It’s all in the eye of the beholder. When New York mayor Bill de Blasio was courting his future wife in the early 1990s, Chirlane McCray, he made quite a pest of himself. According to a 2013 New York Times profile on the couple, now married over 30 years, he “flirted with her mercilessly,”  called her nonstop and even tried to “steal an unwelcome kiss.” Whoa! That doesn’t sound so good. McCray later reframed de Blasio’s courtship style as “sweetly persistent” but “always respectful.” Me, I wouldn’t call an unwelcome kiss respectful. In fact, exactly that kind of behaviour today is what gets men fired. But hey, Reader, she married him! And they’re happy. So he doesn’t have to step down as mayor. Is that fair? Let’s just say this whole man-woman thing is complicated, eh?

People with common sense — you know, the kind who won’t stand for BICO being disappeared from the CBC playlist — know that certain human traits are timeless and inherent. They know that women are less willing to take risks, including — especially! — the risk of sexual rejection. They know that men are willing to take risks, because they are more invested in getting sex than women, and because taking risks is part of the honour code for manliness. Women who have the privilege of risk-free rejection should sympathize a bit with men, who, unless they are unusually attractive or successful, encounter humiliating rejection by girls and women all the time, and suck it up without complaint or discouragement.

Non-indoctrinated women laugh self-mockingly when they admit they bought and loved the mega best-seller (virtually all women readers) 50 Shades of Grey , which is a wall to wall homage to the female fantasy of an assertive male at the top of the pecking order. If rapiness is such a horror, how do radical feminists explain the success of this book? Nobody forced all these women to buy it and vacuum it up with their eyes and imaginations.

Non-indoctrinated women not only enjoy being seduced, they often put a higher value on dominating “bad boys” than on nice-guy feminists who keep asking them every 30 seconds if it is okay to proceed further down the road to full intimacy, which is the kiss of death to fulfilling adult eroticism.

When I say “bad boy,” by the way,  I am not speaking of Trump or Harvey Weinstein or even Jian Ghomeshi, although the latter’s kinky approach and rough techniques certainly seemed to appeal to some women, including to his chief accuser, as court documents demonstrated (“I love your hands!”). Let’s all stipulate that sexual coercion is not okay, and should be punished. We’re talking about the general run of humanity here.

What I would call the positive kind of seduction that women fancy is what social psychologists Pelin Gul and Tom Kupfer call “benevolent sexism.” In a research paper they published following a study of women’s attraction to various types of men, they found that assertive, even “patronizing” (i.e. dominant or “bad boy”) men are often attractive to women, because they are perceived as “willing to invest in traditional male responsibilities (protect, provide, and commit),” which highly educated, financially independent, child-free women can afford to snub, but average women yearning for children and a stable family life cannot.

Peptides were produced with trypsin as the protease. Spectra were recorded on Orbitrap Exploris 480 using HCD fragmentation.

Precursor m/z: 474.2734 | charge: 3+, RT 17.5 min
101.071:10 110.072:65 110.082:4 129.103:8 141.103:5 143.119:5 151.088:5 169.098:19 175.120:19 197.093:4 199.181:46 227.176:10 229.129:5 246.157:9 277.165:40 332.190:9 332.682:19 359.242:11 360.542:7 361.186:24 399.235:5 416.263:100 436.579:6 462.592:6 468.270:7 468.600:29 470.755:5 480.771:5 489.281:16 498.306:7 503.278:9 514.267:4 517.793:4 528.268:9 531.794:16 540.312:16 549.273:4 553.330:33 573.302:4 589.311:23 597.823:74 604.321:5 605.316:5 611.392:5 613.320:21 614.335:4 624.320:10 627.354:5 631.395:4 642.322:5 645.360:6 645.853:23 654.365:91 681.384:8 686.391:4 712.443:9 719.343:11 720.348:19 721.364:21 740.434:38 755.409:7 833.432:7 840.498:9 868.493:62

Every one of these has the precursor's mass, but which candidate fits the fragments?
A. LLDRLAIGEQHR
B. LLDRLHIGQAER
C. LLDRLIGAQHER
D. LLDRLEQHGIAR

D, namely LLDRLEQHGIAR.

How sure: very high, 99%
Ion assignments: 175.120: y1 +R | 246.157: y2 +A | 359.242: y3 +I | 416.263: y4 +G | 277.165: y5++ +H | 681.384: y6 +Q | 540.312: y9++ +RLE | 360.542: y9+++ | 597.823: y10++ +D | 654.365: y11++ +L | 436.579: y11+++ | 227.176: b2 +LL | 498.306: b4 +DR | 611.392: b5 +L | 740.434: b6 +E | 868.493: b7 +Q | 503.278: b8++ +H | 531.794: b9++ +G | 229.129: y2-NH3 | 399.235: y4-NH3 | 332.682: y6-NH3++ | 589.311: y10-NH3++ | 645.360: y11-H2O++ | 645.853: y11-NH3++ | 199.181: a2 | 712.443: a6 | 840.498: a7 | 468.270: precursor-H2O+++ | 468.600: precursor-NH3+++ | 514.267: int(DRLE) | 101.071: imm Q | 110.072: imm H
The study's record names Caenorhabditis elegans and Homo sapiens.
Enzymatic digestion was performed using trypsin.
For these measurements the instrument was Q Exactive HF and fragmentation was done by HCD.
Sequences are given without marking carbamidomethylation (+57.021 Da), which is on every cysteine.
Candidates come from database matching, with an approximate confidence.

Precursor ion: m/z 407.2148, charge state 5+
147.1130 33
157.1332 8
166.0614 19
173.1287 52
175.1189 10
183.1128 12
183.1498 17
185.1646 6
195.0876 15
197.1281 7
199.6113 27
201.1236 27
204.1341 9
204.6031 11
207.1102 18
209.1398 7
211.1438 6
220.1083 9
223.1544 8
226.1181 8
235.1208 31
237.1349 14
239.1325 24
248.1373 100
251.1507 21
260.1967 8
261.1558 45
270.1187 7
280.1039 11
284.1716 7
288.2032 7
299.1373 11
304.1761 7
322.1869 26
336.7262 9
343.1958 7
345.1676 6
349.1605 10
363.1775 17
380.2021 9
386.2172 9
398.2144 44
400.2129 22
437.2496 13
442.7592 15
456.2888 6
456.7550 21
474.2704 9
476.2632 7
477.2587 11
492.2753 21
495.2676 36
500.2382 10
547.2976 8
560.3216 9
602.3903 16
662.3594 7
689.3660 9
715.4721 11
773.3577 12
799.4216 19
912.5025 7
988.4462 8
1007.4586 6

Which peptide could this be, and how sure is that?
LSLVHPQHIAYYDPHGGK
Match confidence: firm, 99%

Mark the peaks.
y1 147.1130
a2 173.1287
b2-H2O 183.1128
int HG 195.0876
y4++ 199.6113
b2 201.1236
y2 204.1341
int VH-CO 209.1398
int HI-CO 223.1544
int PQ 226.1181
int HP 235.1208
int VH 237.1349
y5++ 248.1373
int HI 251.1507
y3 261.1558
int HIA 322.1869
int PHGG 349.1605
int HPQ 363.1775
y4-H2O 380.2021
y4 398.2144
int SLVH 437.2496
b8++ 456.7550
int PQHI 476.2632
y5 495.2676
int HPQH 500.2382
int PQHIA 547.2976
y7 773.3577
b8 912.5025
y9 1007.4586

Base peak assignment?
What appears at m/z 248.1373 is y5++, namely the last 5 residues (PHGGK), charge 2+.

Some of the traits connected with benevolent sexism, which is not misogyny (for which see under Weinstein, Trump et al.) are a belief that women should be “put on a pedestal”; that women should be cherished and protected by men; that men should be willing to sacrifice for women; and that women are more virtuous than men. Notably, such men believe unequivocally in the inherent difference between the sexes, which tends to make them both chivalrous and romantic. These are allegedly superannuated attitudes, but apparently many women, including feminists, appreciate them in a man.

There was an old saying in my era: “A man chases a woman until she catches him.” Women love to be seduced, and when they are attractive, and  in a position of social or financial or career power, with no reasonable fear of rejection (I am thinking here of “cougar” women, who openly court bedazzled boy toys), they also love to seduce.

Which leads me to the most interesting thing about BICO, which is that it can be, and sometimes is, plausibly gender-reversed , with a woman imploring a man to stay, and a man nervously demurring. In the 1949 film, Neptune’s Daughter , BICO is performed twice: once with Ricardo Montalban as the Lothario and Esther Williams as the seducee, and then again with Betty Garrett putting the moves on Red Skelton. In one of their Christmas shows, muppet Miss Piggy sang it super-seductively with Rudolf Nureyev in a steam bath. (Speaking of Rudolf, doesn’t the song “Rudolph, the Red-Nosed Reindeer” (RRNR) paint Santa as a enabler of bullying? Bullying is a bad thing, and can trigger people who have suffered from this playground scourge. Okay, I’m kidding.)

Look, I will concede that BICO hasn’t aged well, and that some of the lyrics come off as sleazy. The fact remains: the gal in the frame could have left at any time if she really wanted to. And it is pretty clear she wanted to stay.

Do you know sleazy isn’t the same as rapey? (No, but if you hum a few bars, I can fake it.)